……Acorn’s tactics are famously “in your face.” Just think of Code Pink’s well-known operations (threatening to occupy congressional offices, interrupting the testimony of General David Petraeus) and you’ll get the idea. Acorn protesters have disrupted Federal Reserve hearings, but mostly deploy their aggressive tactics locally. Chicago is home to one of its strongest chapters, and Acorn has burst into a closed city council meeting there. Acorn protestors in Baltimore disrupted a bankers’ dinner and sent four busloads of profanity-screaming protestors against the mayor’s home, terrifying his wife and kids. Even a Baltimore city council member who generally supports Acorn said their intimidation tactics had crossed the line.
……But don’t let the disruptive tactics fool you. Acorn is a savvy and exceedingly effective political player. ……Chicago’s Acorn leader, for example, won a seat on the Board of Aldermen as the candidate of a leftist “New Party.”
What has Barack Obama got to do with all this? Plenty. Let’s begin with Obama’s pre-law school days as a community organizer in Chicago. Few people have a clear idea of just what a “community organizer” does. A Los Angeles Times piece on Obama’s early Chicago days opens with the touching story of his efforts to build a partnership with Chicago’s “Friends of the Parks,” so that parents in a blighted neighborhood could have an inviting spot for their kids to play. This is the image of Obama’s organizing we’re supposed to hold. It’s far from the whole story, however. As the L. A. Times puts it, “Obama’s task was to help far South Side residents press for improvement” in their communities. Part of Obama’s work, it would appear, was to organize demonstrations, much in the mold of radical groups like Acorn.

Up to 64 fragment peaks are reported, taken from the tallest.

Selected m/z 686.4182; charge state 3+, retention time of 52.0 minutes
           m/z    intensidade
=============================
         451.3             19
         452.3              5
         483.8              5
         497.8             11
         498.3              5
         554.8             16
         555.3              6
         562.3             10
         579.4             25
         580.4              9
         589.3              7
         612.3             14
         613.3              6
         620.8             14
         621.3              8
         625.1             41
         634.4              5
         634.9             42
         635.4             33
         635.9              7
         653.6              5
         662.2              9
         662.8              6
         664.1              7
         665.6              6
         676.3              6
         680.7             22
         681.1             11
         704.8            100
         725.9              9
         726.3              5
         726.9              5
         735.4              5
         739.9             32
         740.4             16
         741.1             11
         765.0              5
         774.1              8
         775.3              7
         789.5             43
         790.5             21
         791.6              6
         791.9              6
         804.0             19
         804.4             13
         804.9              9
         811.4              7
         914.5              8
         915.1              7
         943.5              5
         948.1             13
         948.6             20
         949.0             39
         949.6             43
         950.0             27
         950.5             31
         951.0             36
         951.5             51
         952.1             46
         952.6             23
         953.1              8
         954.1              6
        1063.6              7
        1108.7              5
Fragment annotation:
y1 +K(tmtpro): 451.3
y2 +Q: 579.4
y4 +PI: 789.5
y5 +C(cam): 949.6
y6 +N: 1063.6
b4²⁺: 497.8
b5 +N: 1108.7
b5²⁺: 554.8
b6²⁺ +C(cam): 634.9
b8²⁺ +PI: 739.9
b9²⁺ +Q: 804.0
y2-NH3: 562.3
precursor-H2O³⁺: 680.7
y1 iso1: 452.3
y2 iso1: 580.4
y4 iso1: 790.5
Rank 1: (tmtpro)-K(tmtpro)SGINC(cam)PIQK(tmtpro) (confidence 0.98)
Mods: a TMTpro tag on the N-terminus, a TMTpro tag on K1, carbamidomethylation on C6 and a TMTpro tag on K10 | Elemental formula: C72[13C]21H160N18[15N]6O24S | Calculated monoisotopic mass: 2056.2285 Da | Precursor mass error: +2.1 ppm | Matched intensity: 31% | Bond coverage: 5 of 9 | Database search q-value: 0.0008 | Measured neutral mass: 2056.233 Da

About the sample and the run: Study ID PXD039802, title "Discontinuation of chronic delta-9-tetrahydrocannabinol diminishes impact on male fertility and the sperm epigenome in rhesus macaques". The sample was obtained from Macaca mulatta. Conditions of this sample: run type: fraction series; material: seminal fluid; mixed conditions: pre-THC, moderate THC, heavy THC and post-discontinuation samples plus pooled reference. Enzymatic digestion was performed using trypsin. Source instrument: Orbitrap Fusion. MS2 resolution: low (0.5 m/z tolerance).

Although the L. A. Times piece is generally positive, it does press Obama’s organizing tales on certain points. Some claim that Obama’s book, Dreams From My Father, exaggerates his accomplishments in spearheading an asbestos cleanup at a low-income housing project. Obama, these critics say, denies due credit to Hazel Johnson, an activist who claims she was the one who actually discovered the asbestos problem and led the efforts to resolve it. Read carefully, the L. A. Times story leans toward confirming this complaint against Obama, yet the story’s emphasis is to affirm Obama’s important role in the battle. Speaking up in defense of Obama on the asbestos issue is Madeleine Talbot, who at the time was a leader at Chicago Acorn. Talbot, we learn, was so impressed by Obama’s organizing skills that she invited him to help train her own staff.
And what exactly was Talbot’s work with Acorn? Talbot turns out to have been a key leader of that attempt by Acorn to storm the Chicago City Council (during a living-wage debate). While Sol Stern mentions this story in passing, the details are worth a look: On July 31, 1997, six people were arrested as 200 Acorn protesters tried to storm the Chicago City Council session. According to the Chicago Daily Herald, Acorn demonstrators pushed over the metal detector and table used to screen visitors, backed police against the doors to the council chamber, and blocked late-arriving aldermen and city staff from entering the session.